Everyone's favorite desert-dwelling mutant cannibals return in this gruesome sequel to the classic drive-in shocker! Years after the original massacre which pitted a suburban family against a band of cave dwellers, traumat... more »ized survivors lead a team of dirt bikers back into the wild for a bus expedition. After their vehicle breaks down, the travelers must fend for their lives when the hungry savages (led by spooky Michael Berryman) emerge from the hills in search of dinner! Directed by horror maestro Wes Craven (Scream, A Nightmare on Elm Street), this brutal chiller features shocking highlights from the original film (including the now legendary canine flashback) and an eerie score by "Friday the 13th's" Henry Manfredini. Vicious, delirious, and outrageous!« less
"This is in my opinion one of Wes Craven's worst films, but even having said that, it still makes for a pretty fun watch. The story hear is basically the same except that now, we have a dirtbike racing team to take the place of the family in the first film. When the racing teams bus break's down, hell ensues, as Pluto and the newly introduced "reaper" indulge in some gruesome killing. The dvd itself is nowhere near the quality I would have liked. The picture is overly grainy, and I noticed a "shimmer", for lack of a better word, throughout the course of the fim. All in all the picture quality is that of an old vhs rental copy. I would not recommend purchasing this dvd unless you are like me and are a die-hard "The hills have eyes" fan."
CANNIBALS WHO WANNA BE LIKE JASON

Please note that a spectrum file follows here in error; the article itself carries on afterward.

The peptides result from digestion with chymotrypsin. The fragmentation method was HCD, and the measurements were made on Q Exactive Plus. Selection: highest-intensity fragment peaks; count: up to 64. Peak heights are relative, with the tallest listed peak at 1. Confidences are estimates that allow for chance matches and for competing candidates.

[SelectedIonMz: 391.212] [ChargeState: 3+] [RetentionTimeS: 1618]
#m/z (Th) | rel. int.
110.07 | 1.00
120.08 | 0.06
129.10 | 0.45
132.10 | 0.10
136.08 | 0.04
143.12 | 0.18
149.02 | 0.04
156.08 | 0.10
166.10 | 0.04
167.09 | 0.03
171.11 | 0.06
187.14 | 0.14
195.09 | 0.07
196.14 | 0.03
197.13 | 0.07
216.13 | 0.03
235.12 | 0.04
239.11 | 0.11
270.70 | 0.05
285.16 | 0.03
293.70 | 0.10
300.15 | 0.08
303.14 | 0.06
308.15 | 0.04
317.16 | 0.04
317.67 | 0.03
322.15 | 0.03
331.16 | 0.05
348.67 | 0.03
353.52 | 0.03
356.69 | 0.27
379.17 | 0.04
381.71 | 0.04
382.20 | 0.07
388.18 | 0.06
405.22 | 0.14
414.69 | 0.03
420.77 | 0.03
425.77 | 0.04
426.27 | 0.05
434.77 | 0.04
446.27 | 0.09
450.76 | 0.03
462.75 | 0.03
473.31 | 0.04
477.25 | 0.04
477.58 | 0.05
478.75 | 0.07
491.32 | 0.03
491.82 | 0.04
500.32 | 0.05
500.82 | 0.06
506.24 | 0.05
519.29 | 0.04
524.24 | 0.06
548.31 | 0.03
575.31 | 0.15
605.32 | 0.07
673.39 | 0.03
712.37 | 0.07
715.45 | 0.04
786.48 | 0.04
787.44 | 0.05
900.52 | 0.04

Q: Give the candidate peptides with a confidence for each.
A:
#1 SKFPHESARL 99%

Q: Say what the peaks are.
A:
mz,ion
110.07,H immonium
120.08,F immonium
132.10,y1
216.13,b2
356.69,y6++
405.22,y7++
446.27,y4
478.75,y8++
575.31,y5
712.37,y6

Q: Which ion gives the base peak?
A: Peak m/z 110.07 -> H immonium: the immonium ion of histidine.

Anton Ilinski | Moscow, Russia | 01/07/2006
(4 out of 5 stars)
"Although many reviewers didn't like the second part of the "Hills", I still wouldn't call it "one of the worst sequels ever" or "the worst Wes Craven film". Certainly this is not a masterpiece, even in the framework of horror genre, but I don't see why it should be worse than any other slasher flick. When I was watching it, I came to a conclusion early Wes Craven had been imitating other directors rather often. I'm not saying he was not original at all - eventually he shot "A Nightmare on Elm Street" in 1984. But "The Hills Have Eyes" were reminiscent of "Texas Chainsaw Massacre", and in the beginning of 80s, when slasher era started, I guess Craven decided to make something in the same manner. Maybe the reason was Craven's long-time buddy Sean Cunningham created "Friday the 13th" in 1980, and Wes was envious? :) Anyway the second part of "The Hills Have Eyes" turned out to be a pure slasher like many others at that time. And it obviously wasn't the worst and in many ways was like above mentioned "Friday the 13th": the score was written by Harry Manfredini, known to every "Friday" fan, and the music in "Hills 2" is just like in early "Fridays". The body count increased comparing to the first part and approached a regular slasher movie. Kevin Blair who had a leading male part here, would star in "Friday the 13th part VII" a couple of years later along with Kane Hodder, who did stunts for "The Hills Have Eyes 2" and in "Friday" would play you know whom. Of course here we can see some stupidities as in other slasher movies (like characters wandering in night all alone instead of sticking together, all the big strong guys get killed, and a handicapped girl survives - I'm not even considering it as a spoiler for it is obvious from the very beginning, especially if you've seen a couple of horror films in your life), but is that a problem for a true horror fan? We've learned not to take this trivia into account. So I think "The Hills Have Eyes 2" managed on many levels, and it would be interesting to have it in your collection, if you have the first one. For they are two totally different films talking about the subgenres of horror. "
Not as great as it could have been...
Autumn Butterfly | Jefferson, Maryland USA | 04/05/2006
(3 out of 5 stars)
"I've seen far worse horror films ('Boogeyman', anyone?) than this one, but it still was not one of Wes Craven's best. I'll spare the synopsis since everyone else has written it out, but add a few of the film's strengths and weaknesses.